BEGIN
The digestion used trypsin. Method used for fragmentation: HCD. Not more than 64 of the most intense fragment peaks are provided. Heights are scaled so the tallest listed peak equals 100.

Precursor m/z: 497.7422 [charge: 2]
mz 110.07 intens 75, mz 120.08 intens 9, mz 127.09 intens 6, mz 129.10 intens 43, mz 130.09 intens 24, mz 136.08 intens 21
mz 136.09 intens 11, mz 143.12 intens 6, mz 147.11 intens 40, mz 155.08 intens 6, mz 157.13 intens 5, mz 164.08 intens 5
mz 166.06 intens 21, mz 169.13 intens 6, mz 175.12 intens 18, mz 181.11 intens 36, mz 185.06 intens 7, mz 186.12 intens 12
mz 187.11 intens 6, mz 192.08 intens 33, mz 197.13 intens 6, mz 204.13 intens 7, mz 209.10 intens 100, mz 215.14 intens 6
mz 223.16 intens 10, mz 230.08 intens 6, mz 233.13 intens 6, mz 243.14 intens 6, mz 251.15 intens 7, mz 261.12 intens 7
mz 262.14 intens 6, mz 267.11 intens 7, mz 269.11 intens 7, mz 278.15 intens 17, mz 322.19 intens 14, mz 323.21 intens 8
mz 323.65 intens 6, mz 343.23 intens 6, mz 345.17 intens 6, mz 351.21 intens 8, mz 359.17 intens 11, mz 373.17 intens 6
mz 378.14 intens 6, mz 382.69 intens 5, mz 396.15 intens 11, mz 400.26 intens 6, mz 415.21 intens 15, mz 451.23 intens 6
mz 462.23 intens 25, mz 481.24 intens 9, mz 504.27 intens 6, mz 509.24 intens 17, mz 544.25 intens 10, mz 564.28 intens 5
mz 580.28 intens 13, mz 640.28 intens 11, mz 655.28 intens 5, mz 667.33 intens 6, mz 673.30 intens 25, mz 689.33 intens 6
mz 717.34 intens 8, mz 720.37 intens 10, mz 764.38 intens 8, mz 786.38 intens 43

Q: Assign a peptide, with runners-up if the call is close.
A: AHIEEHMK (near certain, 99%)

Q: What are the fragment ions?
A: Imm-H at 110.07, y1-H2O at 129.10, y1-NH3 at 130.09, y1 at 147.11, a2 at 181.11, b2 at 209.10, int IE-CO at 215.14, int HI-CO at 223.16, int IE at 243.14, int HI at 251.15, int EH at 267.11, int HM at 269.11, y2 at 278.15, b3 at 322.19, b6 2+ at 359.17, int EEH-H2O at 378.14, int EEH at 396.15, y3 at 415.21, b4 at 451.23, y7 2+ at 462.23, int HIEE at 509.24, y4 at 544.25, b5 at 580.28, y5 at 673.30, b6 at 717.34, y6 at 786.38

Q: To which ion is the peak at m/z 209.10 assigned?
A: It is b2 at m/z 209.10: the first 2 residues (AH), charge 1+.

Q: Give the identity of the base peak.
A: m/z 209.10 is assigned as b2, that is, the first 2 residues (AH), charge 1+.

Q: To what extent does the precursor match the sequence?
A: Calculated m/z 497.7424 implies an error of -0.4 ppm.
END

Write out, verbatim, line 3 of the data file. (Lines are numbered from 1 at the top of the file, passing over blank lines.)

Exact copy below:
mz 110.07 intens 75, mz 120.08 intens 9, mz 127.09 intens 6, mz 129.10 intens 43, mz 130.09 intens 24, mz 136.08 intens 21